Feng Shui Dictionary, Feng Shui Glossary
Essential feng shui glossary terms, concepts for architects, interior designers, environmental psychologists
Feng shui A discipline that studies the relationship between people and environments (similar to environmental psychology) with the aim of optimising working environments to boost focus and performance as well as job satisfaction and reduce stress and staff turnover, among other things.
Energy flow Energy and energy flow is the key concept in feng shui. Human attention and focus is attracted and moderated by physical elements such as paths, focal points, shapes, colours, plants, lighting and so on.
Yin & Yang Yin and yang is about balancing complementary elements on every level and avoiding too much of anything. For example, angularity should be balanced with curvilinearity, warm colours with cooling colours, natural daylight with artificial lighting, open spaces with closed spaces, hard surfaces/textures with soft surfaces/textures, etc.
Change The only constant is change, noticed Heraclitus in 500 BC. Heraclitus’s theory of flux suggests that we never step into the same river twice because the river has changed and we have changed in the process. The same applies to our homes. With space conditioning, we change it all the time. It’s a co-creating process, working both ways. The relationship with your home or workplace is the key to your resilience, especially in radically uncertain times. Is your home/workplace supporting you? Are you supporting yourself by co-creating harmonious and balanced working and living environments?
Five elements According to oriental philosophy, there are five elements: water, wood, fire, earth and metal, which are based on seasons and have corresponding colours, shapes, directions and materials. The aim of feng shui is to have a balanced combination of all the elements in any workspace, depending on the needs of the people working there.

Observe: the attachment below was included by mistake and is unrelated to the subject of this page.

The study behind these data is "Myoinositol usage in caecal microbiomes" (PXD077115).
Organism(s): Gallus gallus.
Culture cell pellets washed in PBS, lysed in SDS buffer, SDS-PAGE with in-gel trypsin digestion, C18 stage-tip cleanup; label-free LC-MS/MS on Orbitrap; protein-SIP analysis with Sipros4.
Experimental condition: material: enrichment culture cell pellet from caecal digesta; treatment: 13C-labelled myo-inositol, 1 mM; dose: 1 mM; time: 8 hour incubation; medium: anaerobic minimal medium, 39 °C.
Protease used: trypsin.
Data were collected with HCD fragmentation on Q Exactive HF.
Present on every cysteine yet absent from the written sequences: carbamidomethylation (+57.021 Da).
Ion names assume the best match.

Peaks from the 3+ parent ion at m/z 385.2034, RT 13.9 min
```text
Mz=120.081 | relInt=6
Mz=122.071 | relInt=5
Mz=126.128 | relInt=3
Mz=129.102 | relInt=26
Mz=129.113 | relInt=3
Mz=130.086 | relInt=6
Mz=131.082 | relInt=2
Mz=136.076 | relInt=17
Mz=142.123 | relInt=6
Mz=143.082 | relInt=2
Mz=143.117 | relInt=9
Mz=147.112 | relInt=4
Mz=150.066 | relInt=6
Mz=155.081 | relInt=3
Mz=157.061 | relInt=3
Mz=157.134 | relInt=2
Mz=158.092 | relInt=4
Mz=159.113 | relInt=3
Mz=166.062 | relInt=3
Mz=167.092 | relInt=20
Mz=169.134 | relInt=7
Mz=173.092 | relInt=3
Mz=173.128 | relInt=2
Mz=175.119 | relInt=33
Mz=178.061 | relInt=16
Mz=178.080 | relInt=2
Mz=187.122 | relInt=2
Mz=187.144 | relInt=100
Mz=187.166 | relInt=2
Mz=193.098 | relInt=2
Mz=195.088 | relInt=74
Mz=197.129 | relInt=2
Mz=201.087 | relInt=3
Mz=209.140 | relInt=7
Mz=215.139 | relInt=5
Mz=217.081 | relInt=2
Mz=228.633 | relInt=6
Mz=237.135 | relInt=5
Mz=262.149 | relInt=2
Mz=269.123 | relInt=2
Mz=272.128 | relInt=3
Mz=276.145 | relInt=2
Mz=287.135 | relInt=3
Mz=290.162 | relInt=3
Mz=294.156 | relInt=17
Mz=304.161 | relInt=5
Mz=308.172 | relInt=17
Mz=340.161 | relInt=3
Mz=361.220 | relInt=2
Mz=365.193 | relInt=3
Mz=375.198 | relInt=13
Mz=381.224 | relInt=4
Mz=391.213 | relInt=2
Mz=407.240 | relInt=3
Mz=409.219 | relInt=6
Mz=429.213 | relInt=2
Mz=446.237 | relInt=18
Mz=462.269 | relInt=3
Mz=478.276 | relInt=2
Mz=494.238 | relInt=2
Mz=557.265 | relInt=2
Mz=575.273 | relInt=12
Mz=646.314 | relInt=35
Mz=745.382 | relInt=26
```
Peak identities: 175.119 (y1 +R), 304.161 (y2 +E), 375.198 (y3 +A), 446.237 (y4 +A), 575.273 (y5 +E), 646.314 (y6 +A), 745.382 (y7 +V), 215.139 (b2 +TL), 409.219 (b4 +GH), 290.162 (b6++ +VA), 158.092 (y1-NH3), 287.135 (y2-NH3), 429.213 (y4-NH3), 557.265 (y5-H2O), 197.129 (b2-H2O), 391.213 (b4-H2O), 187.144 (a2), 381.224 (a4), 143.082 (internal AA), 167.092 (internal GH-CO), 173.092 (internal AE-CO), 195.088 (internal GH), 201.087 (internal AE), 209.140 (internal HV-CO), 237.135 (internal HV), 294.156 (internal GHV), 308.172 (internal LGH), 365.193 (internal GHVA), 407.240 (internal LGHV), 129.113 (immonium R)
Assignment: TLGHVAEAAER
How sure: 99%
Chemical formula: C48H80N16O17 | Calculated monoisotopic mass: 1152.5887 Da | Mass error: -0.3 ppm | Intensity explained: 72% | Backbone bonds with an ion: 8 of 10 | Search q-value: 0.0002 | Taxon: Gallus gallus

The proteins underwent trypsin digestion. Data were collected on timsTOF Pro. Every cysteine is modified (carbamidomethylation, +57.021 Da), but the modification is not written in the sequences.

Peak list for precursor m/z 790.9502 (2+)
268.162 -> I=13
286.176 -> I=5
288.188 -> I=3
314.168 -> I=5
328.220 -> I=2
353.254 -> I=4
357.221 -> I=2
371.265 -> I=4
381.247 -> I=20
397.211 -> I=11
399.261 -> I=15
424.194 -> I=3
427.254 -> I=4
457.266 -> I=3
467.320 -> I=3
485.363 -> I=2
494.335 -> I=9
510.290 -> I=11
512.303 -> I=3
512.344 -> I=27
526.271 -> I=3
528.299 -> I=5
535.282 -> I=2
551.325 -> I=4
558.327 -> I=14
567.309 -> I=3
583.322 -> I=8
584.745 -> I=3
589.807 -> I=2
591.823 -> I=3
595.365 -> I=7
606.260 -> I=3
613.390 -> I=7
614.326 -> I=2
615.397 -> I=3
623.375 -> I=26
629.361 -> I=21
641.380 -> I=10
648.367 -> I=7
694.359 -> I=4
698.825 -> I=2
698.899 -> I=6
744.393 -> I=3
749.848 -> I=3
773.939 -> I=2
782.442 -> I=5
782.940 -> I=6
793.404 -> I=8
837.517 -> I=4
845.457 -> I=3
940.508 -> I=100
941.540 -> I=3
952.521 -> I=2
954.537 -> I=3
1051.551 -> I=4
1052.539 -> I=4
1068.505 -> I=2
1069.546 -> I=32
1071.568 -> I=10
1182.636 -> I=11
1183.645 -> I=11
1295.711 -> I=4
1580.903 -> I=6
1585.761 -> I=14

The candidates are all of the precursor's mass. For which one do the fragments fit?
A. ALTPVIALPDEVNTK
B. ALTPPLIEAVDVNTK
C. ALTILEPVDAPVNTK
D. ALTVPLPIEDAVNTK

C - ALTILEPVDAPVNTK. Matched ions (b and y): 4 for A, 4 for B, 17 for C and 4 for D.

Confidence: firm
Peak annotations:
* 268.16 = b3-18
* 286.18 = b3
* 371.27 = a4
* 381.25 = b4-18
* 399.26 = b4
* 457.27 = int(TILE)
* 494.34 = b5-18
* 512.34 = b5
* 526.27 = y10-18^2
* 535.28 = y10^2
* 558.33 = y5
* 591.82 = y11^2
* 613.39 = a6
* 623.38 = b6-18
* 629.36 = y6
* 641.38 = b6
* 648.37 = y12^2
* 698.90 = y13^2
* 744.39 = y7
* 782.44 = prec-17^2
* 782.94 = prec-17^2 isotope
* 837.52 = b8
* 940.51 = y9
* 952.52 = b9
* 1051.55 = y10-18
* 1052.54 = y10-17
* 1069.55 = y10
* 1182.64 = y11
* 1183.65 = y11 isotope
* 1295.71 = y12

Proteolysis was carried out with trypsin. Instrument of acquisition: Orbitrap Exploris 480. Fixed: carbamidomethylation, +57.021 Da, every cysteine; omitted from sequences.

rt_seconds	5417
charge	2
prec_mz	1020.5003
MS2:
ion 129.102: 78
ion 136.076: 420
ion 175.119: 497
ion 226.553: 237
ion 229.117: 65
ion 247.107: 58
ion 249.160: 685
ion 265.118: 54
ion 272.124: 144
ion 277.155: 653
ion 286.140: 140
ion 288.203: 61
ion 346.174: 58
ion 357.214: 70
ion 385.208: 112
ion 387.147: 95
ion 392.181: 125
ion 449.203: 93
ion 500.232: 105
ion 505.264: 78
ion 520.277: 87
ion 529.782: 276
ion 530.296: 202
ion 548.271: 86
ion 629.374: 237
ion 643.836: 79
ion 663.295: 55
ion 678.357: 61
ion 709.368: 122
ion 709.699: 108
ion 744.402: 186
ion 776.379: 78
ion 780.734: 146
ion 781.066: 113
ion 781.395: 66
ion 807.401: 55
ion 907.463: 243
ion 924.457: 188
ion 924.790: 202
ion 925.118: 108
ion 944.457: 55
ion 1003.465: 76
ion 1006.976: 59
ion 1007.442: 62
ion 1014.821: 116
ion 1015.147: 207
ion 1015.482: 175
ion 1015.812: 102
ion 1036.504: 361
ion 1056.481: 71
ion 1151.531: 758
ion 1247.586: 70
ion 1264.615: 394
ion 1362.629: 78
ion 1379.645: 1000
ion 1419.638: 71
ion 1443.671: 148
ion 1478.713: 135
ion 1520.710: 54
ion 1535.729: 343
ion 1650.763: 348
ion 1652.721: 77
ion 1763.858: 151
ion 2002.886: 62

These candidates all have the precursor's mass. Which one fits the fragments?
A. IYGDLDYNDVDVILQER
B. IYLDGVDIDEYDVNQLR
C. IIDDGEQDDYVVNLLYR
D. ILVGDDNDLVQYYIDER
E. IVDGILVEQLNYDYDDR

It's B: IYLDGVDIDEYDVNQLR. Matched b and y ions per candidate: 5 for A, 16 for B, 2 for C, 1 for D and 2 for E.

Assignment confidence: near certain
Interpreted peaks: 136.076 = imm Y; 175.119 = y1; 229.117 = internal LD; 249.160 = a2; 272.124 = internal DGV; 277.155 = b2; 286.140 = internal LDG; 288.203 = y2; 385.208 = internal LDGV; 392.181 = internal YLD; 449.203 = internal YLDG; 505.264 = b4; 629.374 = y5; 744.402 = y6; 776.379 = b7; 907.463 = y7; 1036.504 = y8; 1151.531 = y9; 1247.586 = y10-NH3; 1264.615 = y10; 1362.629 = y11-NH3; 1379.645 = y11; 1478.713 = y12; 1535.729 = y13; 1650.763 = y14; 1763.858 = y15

Bagua model In feng shui, different spaces can represent different aspects of business, such as clients, partnerships, collaboration, innovation, projects, legacy, teamwork, wealth and profits, expertise, success and reputation and so on. Depending on the needs of the company, these areas can be energised to boost the corresponding aspects.
Shapes Research suggests that people have a preference for curvilinearity vs. angularity. Adding round or oval shapes will naturally balance angular environments. Sharp corners and patterns should be minimised.
Positioning How workstations are positioned in space can affect the performance of the workforce. Sitting in ‘a power/commanding position’ where one has the support of a wall and a clear, diagonal view of doors is preferred. Sitting with one’s back to the door or opposite the door or with a window behind can instil feelings of insecurity, stress and even anxiety.
Electromagnetic pollution A man-made radiation that can have negative effects on humans, according to a huge body of research available.
Geopathic stress A general term for describing geological abnormalities related to Schumann resonance that can affect health and performance. More on geopathic stress
Workplaces as metaphors and semiotics Feng shui works through energies, symbols, metaphors, affects, sensations, narratives, anchors, images and expectations. Semiotics is a study of meaning-making and is a very useful tool to help not only to elicit people’s perceptions of any workplace but also to manage those perceptions. How people perceive their workplaces will affect their performance, work satisfaction, staff retention and so on.
Locus of control In psychology, it is a personality construct and a general disposition to believe that things happen to you because of your own action and decisions (internal locus of control), OR they happen to you and you’re a victim of circumstances (external locus of control). Psychology suggests that it’s healthier to have an internal locus of control, to take control of your life, but sometimes things just happen out of the blue and you don’t have control.